Proteins were separated by sodium dodecyl sulfate-polyacrylamide gel electrophoresis on a 10% gel under reducing conditions and electrotransferred to nitrocellulose membranes (Bio-Rad, Hercules, CA) in a buffer containing 25 mM Tris, 192 mM glycine, and 20% methanol. After transfer, membranes were incubated at room temperature for 1 h in Super Block (Thermo Scientific). Primary and secondary antibodies were diluted in 1% nonfat milk, 0.05% Tween 20 in PBS at the concentrations recommended by the manufacturer. Membranes were incubated with primary antibody at 4°C overnight. Following multiple washes with 0.05% Tween 20, membranes were incubated with HRP-conjugated secondary antibody for 1 h at room temperature. Detection of HRP-conjugated Abs was performed using West Pico Supersignal (Thermo Scientific). Chemiluminescence for all membranes was detected using BioMax film (Kodak). Band intensities were determined using the free ImageJ 1.41 software (http://rsb.info.nih.gov/ij) from the National Institutes of Health (Bethesda, MD). Phosphorylated ZAP-70 band intensities were normalized for loading differences based on corresponding ZAP-70 bands.
All statistical analyses were performed by using a one-tailed Student t test. A P value of <0.05 was considered statistically significant.
To determine whether M. tuberculosis bacilli could directly regulate CD4+ T-cell activation independently of effects on APCs, highly purified CD4+ T-cell populations were required. To this end, CD4+ T cells were first isolated from murine spleens by negative selection with MAb-coated magnetic beads. This was followed by CD4 staining and sorting by flow cytometry, resulting in CD4+ T-cell purities of 98% or greater (Fig. (Fig.1A).1A). Purified CD4+ T cells were stimulated with plate-bound CD3 and soluble CD28 MAbs for 48 h in the presence or absence of M. tuberculosis bacilli. T-cell proliferation (Fig. 1B and C) and IL-2 production (Fig. 1D and E) were measured. M. tuberculosis inhibited CD4+ T and IL-2 production by 25 to 100% at M. tuberculosis bacillus/CD4+ T-cell ratios ranging from 0.2 to 2. Under these conditions, CD4+ T-cell viability at 48 h was not affected by M. tuberculosis, as measured by counting of viable cells through trypan blue exclusion and MTT assay (data not shown). These results indicate that M. tuberculosis can directly inhibit CD4+ T-cell activation.
Studies have shown that M. tuberculosis cell wall glycolipids have immunomodulatory effects on multiple components of host immunity, and we postulated that they may play a role in our observed inhibition (5, 45, 49). We first verified that intact or viable M. tuberculosis bacilli were not required for inhibition by testing lysates of H37Ra. IL-2 production was significantly inhibited (P < 0.05) at a concentration range between 0.1 and 30 μg/ml, with toxicity not observed at concentrations less than 100 μg/ml (data not shown).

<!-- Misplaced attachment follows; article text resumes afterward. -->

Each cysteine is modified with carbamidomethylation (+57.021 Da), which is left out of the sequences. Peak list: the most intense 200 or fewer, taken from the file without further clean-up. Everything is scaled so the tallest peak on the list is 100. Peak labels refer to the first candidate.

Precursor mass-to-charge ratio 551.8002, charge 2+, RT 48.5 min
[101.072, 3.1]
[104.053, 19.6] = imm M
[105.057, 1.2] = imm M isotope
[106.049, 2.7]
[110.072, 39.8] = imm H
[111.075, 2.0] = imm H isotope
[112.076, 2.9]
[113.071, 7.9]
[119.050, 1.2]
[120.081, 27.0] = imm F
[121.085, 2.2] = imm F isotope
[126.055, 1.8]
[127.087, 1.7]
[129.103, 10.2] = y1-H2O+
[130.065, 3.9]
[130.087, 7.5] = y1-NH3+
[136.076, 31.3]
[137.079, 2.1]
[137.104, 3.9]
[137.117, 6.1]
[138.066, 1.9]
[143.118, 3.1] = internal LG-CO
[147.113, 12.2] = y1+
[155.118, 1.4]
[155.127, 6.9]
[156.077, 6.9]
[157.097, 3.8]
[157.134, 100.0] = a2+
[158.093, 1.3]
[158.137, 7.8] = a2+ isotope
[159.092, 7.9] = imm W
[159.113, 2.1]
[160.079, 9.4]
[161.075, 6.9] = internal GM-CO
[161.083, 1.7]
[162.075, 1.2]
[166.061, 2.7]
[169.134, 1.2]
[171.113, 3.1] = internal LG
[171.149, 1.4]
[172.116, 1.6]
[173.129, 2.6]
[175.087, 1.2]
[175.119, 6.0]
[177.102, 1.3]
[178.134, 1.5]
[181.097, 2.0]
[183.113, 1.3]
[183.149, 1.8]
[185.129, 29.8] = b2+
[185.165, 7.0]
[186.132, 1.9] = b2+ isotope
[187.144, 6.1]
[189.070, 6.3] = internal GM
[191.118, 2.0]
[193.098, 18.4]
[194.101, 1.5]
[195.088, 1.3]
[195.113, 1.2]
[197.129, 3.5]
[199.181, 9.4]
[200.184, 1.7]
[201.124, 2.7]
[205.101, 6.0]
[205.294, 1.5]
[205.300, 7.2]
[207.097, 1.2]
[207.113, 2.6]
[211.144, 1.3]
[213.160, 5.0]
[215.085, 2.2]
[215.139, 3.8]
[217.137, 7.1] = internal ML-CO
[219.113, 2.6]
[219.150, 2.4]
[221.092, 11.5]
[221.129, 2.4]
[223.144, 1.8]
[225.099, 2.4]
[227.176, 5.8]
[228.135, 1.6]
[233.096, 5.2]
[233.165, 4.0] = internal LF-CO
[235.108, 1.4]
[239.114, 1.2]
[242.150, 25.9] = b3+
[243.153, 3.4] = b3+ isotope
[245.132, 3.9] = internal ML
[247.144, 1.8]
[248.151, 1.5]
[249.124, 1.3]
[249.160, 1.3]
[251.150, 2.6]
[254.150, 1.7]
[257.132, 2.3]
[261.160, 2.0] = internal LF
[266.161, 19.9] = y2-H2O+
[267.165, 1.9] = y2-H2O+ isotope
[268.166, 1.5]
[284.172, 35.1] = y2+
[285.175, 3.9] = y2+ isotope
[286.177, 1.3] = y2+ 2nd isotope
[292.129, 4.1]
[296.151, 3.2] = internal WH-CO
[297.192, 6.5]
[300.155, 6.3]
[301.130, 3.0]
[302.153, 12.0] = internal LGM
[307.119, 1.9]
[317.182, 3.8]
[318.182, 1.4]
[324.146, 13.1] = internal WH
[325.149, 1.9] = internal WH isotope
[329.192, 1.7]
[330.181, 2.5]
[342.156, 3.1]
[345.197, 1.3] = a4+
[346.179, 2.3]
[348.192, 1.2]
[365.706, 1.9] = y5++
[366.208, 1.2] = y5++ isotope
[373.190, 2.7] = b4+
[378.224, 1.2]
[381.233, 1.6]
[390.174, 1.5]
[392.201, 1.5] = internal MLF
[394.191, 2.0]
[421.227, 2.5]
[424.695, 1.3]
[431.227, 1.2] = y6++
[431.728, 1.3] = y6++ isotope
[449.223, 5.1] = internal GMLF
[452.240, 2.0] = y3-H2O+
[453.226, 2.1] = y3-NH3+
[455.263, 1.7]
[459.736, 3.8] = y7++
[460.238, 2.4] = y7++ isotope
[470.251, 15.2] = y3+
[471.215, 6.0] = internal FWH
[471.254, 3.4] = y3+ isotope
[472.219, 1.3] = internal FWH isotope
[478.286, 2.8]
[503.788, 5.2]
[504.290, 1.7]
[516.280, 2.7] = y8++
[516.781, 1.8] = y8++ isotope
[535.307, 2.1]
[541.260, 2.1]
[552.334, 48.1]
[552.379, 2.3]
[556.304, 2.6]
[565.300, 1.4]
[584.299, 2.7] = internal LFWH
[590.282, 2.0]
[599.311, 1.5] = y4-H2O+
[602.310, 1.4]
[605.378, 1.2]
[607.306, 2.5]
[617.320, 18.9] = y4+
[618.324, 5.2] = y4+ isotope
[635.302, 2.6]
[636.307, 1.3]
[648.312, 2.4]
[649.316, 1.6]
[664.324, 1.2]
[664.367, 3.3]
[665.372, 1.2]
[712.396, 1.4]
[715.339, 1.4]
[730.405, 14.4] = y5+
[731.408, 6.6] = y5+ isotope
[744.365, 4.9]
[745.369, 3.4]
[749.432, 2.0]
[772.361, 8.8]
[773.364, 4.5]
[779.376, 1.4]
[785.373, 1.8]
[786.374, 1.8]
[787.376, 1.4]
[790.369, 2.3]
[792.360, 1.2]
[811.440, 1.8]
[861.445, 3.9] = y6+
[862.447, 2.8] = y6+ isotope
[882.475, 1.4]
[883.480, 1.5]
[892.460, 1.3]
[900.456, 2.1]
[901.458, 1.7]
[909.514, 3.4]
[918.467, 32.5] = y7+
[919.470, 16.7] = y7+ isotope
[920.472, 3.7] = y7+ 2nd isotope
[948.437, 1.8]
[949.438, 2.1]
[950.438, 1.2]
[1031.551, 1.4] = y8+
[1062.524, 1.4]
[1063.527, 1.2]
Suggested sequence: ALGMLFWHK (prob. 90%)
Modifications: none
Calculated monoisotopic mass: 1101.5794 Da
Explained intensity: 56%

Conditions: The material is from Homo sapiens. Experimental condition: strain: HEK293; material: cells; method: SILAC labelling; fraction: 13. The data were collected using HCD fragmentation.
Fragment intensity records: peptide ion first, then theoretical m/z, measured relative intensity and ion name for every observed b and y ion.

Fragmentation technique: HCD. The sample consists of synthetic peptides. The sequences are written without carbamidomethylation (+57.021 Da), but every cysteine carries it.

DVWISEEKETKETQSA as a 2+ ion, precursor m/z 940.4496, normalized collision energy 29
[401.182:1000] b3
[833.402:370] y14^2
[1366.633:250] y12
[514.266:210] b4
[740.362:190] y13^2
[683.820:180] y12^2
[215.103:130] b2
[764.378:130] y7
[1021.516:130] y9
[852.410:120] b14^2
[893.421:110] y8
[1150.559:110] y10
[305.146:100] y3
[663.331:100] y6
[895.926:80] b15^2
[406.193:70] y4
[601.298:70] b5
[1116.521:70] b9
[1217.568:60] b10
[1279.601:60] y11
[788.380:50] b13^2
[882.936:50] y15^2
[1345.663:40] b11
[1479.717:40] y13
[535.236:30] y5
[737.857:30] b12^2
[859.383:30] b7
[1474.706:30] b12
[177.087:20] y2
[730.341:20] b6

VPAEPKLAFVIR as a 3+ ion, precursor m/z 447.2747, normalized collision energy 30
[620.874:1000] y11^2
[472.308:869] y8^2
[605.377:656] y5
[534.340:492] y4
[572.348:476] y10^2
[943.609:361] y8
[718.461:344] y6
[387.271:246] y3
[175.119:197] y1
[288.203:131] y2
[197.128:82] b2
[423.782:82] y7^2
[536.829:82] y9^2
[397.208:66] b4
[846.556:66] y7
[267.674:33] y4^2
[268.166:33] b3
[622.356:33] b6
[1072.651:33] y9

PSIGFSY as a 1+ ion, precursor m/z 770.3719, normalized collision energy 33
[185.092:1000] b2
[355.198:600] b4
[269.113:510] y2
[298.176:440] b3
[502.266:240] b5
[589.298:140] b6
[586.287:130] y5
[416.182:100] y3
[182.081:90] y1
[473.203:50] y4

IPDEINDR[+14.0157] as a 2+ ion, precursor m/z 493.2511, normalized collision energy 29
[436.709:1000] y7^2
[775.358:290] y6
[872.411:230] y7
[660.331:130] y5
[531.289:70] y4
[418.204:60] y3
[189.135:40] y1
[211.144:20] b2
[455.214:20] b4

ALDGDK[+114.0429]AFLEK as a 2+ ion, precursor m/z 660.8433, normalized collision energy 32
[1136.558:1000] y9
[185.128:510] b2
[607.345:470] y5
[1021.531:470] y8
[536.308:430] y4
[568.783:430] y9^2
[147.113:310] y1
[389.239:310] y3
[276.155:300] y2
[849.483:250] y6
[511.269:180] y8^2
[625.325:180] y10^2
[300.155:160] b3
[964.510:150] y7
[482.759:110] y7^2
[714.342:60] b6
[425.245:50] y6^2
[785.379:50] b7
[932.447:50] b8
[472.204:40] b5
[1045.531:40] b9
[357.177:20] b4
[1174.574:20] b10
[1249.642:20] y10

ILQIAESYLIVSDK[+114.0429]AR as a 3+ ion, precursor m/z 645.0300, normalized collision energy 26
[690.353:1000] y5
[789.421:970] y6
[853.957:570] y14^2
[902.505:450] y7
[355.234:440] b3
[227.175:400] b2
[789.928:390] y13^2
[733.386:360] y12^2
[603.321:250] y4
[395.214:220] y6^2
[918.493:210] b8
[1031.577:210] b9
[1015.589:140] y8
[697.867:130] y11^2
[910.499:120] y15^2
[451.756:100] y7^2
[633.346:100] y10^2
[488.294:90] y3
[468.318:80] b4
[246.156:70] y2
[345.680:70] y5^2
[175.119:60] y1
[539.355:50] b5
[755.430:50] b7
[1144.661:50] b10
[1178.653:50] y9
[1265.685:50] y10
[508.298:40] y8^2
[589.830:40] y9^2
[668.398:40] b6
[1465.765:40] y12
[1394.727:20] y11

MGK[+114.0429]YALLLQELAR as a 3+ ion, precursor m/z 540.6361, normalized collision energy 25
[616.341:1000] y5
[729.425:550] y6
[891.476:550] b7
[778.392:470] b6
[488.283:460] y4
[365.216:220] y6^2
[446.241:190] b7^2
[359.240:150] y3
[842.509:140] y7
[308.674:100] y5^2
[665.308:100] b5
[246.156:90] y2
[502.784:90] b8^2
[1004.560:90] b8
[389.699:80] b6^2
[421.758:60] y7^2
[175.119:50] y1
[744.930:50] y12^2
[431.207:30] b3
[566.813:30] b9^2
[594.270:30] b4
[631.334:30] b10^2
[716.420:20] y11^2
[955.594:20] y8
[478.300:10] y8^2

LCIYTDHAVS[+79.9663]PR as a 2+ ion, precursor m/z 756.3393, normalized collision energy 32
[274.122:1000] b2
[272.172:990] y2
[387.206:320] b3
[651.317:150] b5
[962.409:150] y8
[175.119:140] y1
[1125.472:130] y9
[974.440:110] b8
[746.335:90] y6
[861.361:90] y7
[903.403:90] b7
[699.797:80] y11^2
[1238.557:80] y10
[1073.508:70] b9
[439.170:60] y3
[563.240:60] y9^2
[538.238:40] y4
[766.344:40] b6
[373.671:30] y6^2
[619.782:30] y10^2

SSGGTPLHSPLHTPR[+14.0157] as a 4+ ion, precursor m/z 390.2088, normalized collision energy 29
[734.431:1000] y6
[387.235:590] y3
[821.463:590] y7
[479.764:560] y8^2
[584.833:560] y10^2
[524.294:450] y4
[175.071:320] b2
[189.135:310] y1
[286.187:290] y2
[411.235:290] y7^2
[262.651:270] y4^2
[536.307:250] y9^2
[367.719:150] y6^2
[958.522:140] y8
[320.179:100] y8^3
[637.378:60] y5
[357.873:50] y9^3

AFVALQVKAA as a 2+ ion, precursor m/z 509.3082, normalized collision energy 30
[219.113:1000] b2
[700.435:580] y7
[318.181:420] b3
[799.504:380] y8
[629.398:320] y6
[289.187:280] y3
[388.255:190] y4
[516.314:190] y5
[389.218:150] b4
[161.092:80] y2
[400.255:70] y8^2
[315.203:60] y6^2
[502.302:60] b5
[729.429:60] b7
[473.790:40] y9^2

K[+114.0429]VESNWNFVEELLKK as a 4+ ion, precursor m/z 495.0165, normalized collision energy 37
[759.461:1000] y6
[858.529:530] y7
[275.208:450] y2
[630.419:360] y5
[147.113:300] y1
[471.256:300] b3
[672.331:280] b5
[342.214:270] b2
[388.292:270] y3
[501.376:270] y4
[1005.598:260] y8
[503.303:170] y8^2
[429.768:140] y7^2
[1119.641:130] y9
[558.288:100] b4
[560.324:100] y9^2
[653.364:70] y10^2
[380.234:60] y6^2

Glycolipids were purified from H37Ra lysate by Triton X-114 and phenol extraction, followed by dialysis of the organic phase. As shown in Fig. Fig.2A,2A, M. tuberculosis glycolipids inhibited IL-2 consistently at concentrations of ≥1 μg/ml; however, in some experiments, significant inhibition was seen at 100 ng/ml. Maximal inhibition was observed between 10 and 30 μg/ml. Thin-layer chromatography and Western blot analyses demonstrated that the M. tuberculosis glycolipid preparation contained both PIM and ManLAM (data not shown). To verify our results and determine whether suppression was specific for either molecule, we tested purified PIM and ManLAM from H37Rv (obtained through the TB Vaccine Testing and Research Materials Contract at Colorado State University). Using concentrations similar to those used with the whole-glycolipid fraction, ManLAM significantly inhibited IL-2 production compared to medium alone (Fig. (Fig.2B).2B). Inhibition was also observed with PIM, however, when both molecules were compared on a molar basis, ManLAM was 10-fold more potent as an inhibitor than PIM (data not shown). These results demonstrated that M. tuberculosis glycolipids can directly inhibit CD4+ T-cell activation. In addition, since the highly purified ManLAM came from a virulent strain of M. tuberculosis, H37Rv, the observed inhibition was not unique to the avirulent H37Ra strain of M. tuberculosis.
Resting splenic CD4+ T cells consist of multiple T-cell subsets (e.g., naïve and effector cells) that express different receptors and have unique mechanisms of activation. To test whether M. tuberculosis glycolipid inhibition was subset specific, we stimulated enriched populations of both naïve and effector CD4+ T cells. CD44 and CD62L surface expression was used to positively select naïve (CD44low CD62Lhigh) from resting CD4+ T cells. Naïve CD4+ T cells behaved similarly to total resting CD4+ T cells, with significant inhibition observed at M. tuberculosis glycolipid concentrations of 0.1 μg/ml and over 60% suppression observed with 10 μg/ml (Fig. (Fig.2C2C).